Councilmembers to revisit Communities United Rainier Beach decision

Home » Councilmembers to revisit Communities United Rainier Beach decision

Councilmember Tim Burgess
Councilmember Bruce Harrell
Councilmember Nick Licata
Councilmember Mike O’Brien

Councilmembers to revisit Communities United Rainier Beach decision

Seattle – Four members of the City Council said this afternoon they would revisit their decision to defund the Communities United Rainier Beach (CURB) crime prevention program when final budget legislation comes before the Council on November 19.

"At today’s meeting of the City Council’s Budget Committee, I heard poignant personal testimony expressing concerns about a proposed funding cut to the Communities United Rainier Beach (CURB) program," said Councilmember Tim Burgess, chair of the Committee. "This budget action arose late in the Council’s budget process, which meant that the public had little time to provide feedback to Council members. As Committee Chair, I am responsible for managing the process and acknowledge that this proposed action did not go through our normal schedule of review. I will ask my colleagues to postpone action on the CURB program so that the City’s Human Services Department can report in the first quarter of next year on CURB’s performance to the Council’s Committee on Housing, Human Services, Health and Culture."

Councilmember Nick Licata added, "In 2005, I worked with the Council to design a new program to link law enforcement and human services for those involved in street level illegal activity. The goal was to improve the lives of young people as well as improve the public safety in Rainier Valley. In 2006, 2007, 2008, and 2009 I led the Council in restoring funding when then Mayor Nickels proposed cutting it as well as providing funding for an evaluation of this program. I’m glad that we are restoring CURB funding with the agreement from HSD to evaluate the program outcomes upon both the lives of program participants and upon the public safety of the Rainier Valley community."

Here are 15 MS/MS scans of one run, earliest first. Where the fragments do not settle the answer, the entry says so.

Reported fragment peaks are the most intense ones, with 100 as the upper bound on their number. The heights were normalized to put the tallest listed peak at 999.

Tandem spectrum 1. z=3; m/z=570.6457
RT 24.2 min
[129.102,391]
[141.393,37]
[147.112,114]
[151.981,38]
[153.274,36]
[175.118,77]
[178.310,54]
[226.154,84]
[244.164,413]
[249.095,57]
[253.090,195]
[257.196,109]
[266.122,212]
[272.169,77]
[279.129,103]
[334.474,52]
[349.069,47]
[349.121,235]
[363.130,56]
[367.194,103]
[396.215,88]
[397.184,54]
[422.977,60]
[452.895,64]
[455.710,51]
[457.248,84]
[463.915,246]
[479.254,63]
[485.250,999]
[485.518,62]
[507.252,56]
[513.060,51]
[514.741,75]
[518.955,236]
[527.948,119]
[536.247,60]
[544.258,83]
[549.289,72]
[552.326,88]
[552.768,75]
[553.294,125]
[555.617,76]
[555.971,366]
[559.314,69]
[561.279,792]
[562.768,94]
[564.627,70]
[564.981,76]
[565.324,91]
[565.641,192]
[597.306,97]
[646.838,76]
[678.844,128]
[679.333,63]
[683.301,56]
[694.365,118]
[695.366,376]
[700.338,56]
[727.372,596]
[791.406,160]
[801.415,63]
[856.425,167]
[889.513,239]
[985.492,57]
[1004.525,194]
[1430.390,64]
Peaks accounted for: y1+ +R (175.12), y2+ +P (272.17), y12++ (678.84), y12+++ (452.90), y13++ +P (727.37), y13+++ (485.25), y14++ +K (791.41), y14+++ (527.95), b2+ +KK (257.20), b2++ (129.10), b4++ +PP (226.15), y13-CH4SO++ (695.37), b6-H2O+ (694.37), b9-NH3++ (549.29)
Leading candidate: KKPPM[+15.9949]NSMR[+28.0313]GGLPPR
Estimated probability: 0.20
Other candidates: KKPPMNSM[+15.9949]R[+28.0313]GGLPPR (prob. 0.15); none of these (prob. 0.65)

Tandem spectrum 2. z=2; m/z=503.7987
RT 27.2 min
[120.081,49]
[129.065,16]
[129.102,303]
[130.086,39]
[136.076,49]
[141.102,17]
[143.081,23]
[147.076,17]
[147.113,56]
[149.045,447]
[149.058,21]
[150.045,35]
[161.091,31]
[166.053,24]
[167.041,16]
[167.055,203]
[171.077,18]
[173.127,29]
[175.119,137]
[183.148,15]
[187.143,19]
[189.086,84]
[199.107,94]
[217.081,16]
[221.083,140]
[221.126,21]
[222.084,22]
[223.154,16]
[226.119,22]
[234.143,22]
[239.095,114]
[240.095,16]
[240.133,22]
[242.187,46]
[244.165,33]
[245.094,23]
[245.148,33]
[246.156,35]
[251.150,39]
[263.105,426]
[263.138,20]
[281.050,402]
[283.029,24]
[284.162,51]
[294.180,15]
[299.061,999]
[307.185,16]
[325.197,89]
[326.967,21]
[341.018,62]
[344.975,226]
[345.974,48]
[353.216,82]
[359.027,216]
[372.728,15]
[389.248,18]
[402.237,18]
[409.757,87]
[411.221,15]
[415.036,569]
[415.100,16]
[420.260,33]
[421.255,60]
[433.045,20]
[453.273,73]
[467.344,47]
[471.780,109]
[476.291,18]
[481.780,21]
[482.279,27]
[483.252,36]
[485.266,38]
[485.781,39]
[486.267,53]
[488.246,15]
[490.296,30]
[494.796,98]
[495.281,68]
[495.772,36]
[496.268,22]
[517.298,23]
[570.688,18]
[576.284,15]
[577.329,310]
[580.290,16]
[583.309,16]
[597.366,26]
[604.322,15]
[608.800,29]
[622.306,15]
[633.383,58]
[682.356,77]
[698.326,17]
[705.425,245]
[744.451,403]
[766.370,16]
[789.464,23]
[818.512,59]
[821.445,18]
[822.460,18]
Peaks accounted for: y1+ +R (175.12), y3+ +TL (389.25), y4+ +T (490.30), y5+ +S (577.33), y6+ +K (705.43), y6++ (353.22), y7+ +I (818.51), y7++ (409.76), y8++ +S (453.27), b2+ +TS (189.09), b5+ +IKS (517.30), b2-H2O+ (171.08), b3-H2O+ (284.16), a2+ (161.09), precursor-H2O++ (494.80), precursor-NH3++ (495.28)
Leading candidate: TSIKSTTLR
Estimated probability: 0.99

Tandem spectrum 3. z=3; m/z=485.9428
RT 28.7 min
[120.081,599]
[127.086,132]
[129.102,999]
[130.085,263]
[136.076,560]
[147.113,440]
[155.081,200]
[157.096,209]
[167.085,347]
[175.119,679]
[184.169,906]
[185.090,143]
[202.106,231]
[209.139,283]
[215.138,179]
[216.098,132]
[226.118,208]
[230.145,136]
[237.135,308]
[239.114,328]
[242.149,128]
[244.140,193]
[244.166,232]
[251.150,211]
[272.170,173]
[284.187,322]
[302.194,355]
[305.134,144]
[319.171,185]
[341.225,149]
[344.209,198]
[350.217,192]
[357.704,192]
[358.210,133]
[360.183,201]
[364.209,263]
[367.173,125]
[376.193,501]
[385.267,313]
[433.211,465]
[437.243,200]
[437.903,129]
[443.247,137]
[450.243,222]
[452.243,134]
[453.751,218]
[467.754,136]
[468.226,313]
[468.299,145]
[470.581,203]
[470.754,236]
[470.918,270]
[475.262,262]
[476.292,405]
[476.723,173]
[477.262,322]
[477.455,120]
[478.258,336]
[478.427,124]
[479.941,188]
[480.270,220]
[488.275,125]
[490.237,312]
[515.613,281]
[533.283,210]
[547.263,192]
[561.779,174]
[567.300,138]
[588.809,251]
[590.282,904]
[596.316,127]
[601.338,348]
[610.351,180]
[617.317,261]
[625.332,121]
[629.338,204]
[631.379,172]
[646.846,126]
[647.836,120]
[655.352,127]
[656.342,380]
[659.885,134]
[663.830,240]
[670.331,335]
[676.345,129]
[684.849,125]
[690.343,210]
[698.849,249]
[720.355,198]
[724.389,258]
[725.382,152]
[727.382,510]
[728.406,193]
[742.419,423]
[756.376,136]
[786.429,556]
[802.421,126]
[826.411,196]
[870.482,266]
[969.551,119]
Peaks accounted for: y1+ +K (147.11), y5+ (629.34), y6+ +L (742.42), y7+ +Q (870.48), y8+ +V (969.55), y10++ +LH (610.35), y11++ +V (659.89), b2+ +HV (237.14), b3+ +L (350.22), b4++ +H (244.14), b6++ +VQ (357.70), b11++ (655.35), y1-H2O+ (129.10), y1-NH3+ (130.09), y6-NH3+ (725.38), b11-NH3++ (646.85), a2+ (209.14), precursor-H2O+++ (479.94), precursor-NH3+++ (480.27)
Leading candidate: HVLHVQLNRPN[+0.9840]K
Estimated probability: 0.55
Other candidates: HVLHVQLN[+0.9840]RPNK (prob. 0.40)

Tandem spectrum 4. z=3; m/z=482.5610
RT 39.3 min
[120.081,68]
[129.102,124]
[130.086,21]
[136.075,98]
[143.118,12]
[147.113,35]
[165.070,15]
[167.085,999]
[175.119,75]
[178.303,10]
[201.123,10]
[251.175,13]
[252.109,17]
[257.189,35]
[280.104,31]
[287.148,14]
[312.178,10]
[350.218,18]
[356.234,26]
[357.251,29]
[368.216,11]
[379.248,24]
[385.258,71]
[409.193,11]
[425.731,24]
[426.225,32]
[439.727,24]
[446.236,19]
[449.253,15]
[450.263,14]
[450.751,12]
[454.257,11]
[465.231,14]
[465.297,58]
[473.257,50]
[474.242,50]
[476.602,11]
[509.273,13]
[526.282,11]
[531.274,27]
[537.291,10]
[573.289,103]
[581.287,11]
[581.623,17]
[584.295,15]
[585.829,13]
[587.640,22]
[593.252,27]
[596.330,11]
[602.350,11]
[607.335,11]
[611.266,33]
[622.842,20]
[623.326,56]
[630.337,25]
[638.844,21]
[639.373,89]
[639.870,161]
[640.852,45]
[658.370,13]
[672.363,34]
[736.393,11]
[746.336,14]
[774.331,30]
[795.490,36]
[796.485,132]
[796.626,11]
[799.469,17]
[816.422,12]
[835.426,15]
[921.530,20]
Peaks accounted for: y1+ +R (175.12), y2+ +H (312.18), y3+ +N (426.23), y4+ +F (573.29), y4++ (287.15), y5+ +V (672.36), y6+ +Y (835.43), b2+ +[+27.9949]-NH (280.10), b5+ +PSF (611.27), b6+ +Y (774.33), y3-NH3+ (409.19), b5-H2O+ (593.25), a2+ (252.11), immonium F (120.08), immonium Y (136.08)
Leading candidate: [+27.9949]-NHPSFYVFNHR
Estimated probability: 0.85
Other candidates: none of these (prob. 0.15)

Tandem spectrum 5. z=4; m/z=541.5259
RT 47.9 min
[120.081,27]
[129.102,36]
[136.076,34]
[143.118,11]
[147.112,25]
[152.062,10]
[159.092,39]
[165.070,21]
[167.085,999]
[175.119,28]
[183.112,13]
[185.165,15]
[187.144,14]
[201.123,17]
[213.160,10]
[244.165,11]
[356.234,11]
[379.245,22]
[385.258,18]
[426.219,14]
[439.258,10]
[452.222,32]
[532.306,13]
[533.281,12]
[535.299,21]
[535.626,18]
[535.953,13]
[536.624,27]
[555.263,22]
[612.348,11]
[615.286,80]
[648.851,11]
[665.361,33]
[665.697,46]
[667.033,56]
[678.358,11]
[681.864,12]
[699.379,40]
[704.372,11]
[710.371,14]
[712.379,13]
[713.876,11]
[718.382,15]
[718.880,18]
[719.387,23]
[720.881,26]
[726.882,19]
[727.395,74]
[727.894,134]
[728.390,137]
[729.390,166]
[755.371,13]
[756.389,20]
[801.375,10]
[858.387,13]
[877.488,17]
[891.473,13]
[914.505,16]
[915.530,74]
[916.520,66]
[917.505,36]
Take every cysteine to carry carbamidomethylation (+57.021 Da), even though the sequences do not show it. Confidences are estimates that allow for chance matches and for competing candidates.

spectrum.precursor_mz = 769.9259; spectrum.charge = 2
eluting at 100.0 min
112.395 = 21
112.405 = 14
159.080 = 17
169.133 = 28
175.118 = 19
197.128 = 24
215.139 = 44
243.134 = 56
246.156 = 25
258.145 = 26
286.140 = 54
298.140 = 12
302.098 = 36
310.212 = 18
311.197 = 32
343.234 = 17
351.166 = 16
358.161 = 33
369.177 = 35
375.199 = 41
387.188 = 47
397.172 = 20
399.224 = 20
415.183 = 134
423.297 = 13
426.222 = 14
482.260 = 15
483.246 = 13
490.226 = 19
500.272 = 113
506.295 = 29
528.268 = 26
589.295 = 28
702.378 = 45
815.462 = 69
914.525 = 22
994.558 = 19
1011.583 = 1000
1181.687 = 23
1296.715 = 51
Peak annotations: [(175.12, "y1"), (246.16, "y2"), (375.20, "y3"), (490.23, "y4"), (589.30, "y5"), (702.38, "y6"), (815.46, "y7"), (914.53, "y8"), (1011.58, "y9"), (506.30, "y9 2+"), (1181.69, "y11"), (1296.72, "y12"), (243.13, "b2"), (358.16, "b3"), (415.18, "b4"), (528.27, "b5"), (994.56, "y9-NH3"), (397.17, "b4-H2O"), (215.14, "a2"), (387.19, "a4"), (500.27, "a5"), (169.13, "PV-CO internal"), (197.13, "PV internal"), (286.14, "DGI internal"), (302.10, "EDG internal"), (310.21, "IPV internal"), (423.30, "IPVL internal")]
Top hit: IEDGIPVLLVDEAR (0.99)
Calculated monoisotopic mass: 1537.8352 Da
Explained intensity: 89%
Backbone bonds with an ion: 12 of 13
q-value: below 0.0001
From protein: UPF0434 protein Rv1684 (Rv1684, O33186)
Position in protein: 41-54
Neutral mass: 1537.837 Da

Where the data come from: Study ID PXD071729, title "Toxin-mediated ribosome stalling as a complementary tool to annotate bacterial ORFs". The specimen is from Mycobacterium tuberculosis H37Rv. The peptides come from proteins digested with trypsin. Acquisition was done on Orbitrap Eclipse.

"The Council added more than $2.5 million to hire new police officers and funding to focus on proactive policing emphasis patrols," said Councilmember Bruce Harrell, Chair of the Public Safety, Civil Rights and Technology Committee. "A key component of an effective proactive policing ecosystem are programs like the CURB program. The program’s core mission is to divert young people in the Rainier Valley away from the criminal justice system. Seattle has made a unique investment with CURB. After listening to today’s testimony about the lives that have been positively impacted, I support the Council’s decision to restore funding to CURB. It is critical, however, for Council to examine all crime prevention programs and their effectiveness in preventing crime, poverty and inequity in Seattle."

"I believe programs aimed at preventing people from entering or re-entering the criminal justice system are important to public safety and economic stability for many families in our city, so I am grateful to my Council colleagues for slowing down this decision and giving CURB a chance to fully participate in the budget review process," said Councilmember Mike O’Brien. "Today, we are buying a little time to better understand if CURB is helping to meet our goals and see if there are other diversion and crime prevention programs around the country that should be brought to Seattle."

More information about the Council’s budget actions is available here.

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